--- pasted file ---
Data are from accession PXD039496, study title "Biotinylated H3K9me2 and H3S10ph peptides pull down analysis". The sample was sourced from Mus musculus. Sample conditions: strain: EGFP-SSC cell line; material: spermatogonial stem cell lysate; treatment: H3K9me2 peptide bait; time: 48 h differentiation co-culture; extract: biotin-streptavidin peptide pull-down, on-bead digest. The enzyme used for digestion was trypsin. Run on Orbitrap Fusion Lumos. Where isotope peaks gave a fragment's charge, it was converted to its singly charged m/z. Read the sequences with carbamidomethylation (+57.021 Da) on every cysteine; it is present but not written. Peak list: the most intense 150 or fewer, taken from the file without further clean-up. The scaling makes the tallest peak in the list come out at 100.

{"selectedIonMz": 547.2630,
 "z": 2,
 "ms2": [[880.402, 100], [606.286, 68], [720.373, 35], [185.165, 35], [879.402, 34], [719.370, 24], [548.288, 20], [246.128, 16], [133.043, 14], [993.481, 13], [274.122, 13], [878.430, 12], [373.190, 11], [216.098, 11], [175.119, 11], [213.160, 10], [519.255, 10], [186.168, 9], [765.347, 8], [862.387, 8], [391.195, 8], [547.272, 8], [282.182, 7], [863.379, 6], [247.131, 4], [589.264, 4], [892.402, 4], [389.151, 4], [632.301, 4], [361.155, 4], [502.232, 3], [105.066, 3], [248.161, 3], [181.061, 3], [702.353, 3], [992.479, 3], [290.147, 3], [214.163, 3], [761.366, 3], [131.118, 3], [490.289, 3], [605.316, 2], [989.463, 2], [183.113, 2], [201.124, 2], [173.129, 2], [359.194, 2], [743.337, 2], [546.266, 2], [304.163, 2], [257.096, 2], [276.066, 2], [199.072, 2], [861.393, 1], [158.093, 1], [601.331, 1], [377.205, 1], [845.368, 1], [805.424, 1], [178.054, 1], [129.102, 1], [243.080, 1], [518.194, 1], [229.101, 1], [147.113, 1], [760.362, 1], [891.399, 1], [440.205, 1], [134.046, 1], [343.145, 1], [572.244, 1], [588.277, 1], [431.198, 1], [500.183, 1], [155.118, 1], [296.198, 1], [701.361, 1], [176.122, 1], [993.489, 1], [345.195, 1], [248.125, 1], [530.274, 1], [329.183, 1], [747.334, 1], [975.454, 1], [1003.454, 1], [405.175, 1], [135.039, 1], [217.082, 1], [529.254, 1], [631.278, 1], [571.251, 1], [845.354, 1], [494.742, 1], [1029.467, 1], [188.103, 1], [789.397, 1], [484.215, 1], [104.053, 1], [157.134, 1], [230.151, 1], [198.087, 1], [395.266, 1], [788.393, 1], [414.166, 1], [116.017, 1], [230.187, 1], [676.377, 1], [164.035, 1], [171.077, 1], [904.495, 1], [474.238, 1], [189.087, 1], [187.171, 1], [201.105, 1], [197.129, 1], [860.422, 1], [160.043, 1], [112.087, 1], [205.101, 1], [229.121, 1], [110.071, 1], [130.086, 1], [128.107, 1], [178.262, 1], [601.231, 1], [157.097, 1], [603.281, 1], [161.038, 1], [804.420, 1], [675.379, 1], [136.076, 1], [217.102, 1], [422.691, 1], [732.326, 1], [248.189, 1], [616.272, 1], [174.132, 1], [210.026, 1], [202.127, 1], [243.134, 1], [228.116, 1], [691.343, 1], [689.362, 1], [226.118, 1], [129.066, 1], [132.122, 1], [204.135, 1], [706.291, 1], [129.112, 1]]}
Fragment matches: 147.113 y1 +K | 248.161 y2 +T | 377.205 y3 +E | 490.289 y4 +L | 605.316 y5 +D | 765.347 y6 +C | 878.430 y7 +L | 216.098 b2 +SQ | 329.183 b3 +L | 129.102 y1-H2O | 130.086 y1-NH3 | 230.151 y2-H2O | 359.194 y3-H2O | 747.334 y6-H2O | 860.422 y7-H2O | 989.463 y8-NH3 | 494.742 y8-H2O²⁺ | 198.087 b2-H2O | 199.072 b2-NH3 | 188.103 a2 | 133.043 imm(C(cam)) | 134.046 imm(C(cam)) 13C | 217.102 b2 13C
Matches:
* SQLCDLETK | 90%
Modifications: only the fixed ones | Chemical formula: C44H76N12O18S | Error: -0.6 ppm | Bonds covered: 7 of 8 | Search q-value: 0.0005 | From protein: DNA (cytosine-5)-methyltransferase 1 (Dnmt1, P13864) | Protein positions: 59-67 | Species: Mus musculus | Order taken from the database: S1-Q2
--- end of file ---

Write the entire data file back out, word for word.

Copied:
Data are from accession PXD039496, study title "Biotinylated H3K9me2 and H3S10ph peptides pull down analysis". The sample was sourced from Mus musculus. Sample conditions: strain: EGFP-SSC cell line; material: spermatogonial stem cell lysate; treatment: H3K9me2 peptide bait; time: 48 h differentiation co-culture; extract: biotin-streptavidin peptide pull-down, on-bead digest. The enzyme used for digestion was trypsin. Run on Orbitrap Fusion Lumos. Where isotope peaks gave a fragment's charge, it was converted to its singly charged m/z. Read the sequences with carbamidomethylation (+57.021 Da) on every cysteine; it is present but not written. Peak list: the most intense 150 or fewer, taken from the file without further clean-up. The scaling makes the tallest peak in the list come out at 100.

{"selectedIonMz": 547.2630,
 "z": 2,
 "ms2": [[880.402, 100], [606.286, 68], [720.373, 35], [185.165, 35], [879.402, 34], [719.370, 24], [548.288, 20], [246.128, 16], [133.043, 14], [993.481, 13], [274.122, 13], [878.430, 12], [373.190, 11], [216.098, 11], [175.119, 11], [213.160, 10], [519.255, 10], [186.168, 9], [765.347, 8], [862.387, 8], [391.195, 8], [547.272, 8], [282.182, 7], [863.379, 6], [247.131, 4], [589.264, 4], [892.402, 4], [389.151, 4], [632.301, 4], [361.155, 4], [502.232, 3], [105.066, 3], [248.161, 3], [181.061, 3], [702.353, 3], [992.479, 3], [290.147, 3], [214.163, 3], [761.366, 3], [131.118, 3], [490.289, 3], [605.316, 2], [989.463, 2], [183.113, 2], [201.124, 2], [173.129, 2], [359.194, 2], [743.337, 2], [546.266, 2], [304.163, 2], [257.096, 2], [276.066, 2], [199.072, 2], [861.393, 1], [158.093, 1], [601.331, 1], [377.205, 1], [845.368, 1], [805.424, 1], [178.054, 1], [129.102, 1], [243.080, 1], [518.194, 1], [229.101, 1], [147.113, 1], [760.362, 1], [891.399, 1], [440.205, 1], [134.046, 1], [343.145, 1], [572.244, 1], [588.277, 1], [431.198, 1], [500.183, 1], [155.118, 1], [296.198, 1], [701.361, 1], [176.122, 1], [993.489, 1], [345.195, 1], [248.125, 1], [530.274, 1], [329.183, 1], [747.334, 1], [975.454, 1], [1003.454, 1], [405.175, 1], [135.039, 1], [217.082, 1], [529.254, 1], [631.278, 1], [571.251, 1], [845.354, 1], [494.742, 1], [1029.467, 1], [188.103, 1], [789.397, 1], [484.215, 1], [104.053, 1], [157.134, 1], [230.151, 1], [198.087, 1], [395.266, 1], [788.393, 1], [414.166, 1], [116.017, 1], [230.187, 1], [676.377, 1], [164.035, 1], [171.077, 1], [904.495, 1], [474.238, 1], [189.087, 1], [187.171, 1], [201.105, 1], [197.129, 1], [860.422, 1], [160.043, 1], [112.087, 1], [205.101, 1], [229.121, 1], [110.071, 1], [130.086, 1], [128.107, 1], [178.262, 1], [601.231, 1], [157.097, 1], [603.281, 1], [161.038, 1], [804.420, 1], [675.379, 1], [136.076, 1], [217.102, 1], [422.691, 1], [732.326, 1], [248.189, 1], [616.272, 1], [174.132, 1], [210.026, 1], [202.127, 1], [243.134, 1], [228.116, 1], [691.343, 1], [689.362, 1], [226.118, 1], [129.066, 1], [132.122, 1], [204.135, 1], [706.291, 1], [129.112, 1]]}
Fragment matches: 147.113 y1 +K | 248.161 y2 +T | 377.205 y3 +E | 490.289 y4 +L | 605.316 y5 +D | 765.347 y6 +C | 878.430 y7 +L | 216.098 b2 +SQ | 329.183 b3 +L | 129.102 y1-H2O | 130.086 y1-NH3 | 230.151 y2-H2O | 359.194 y3-H2O | 747.334 y6-H2O | 860.422 y7-H2O | 989.463 y8-NH3 | 494.742 y8-H2O²⁺ | 198.087 b2-H2O | 199.072 b2-NH3 | 188.103 a2 | 133.043 imm(C(cam)) | 134.046 imm(C(cam)) 13C | 217.102 b2 13C
Matches:
* SQLCDLETK | 90%
Modifications: only the fixed ones | Chemical formula: C44H76N12O18S | Error: -0.6 ppm | Bonds covered: 7 of 8 | Search q-value: 0.0005 | From protein: DNA (cytosine-5)-methyltransferase 1 (Dnmt1, P13864) | Protein positions: 59-67 | Species: Mus musculus | Order taken from the database: S1-Q2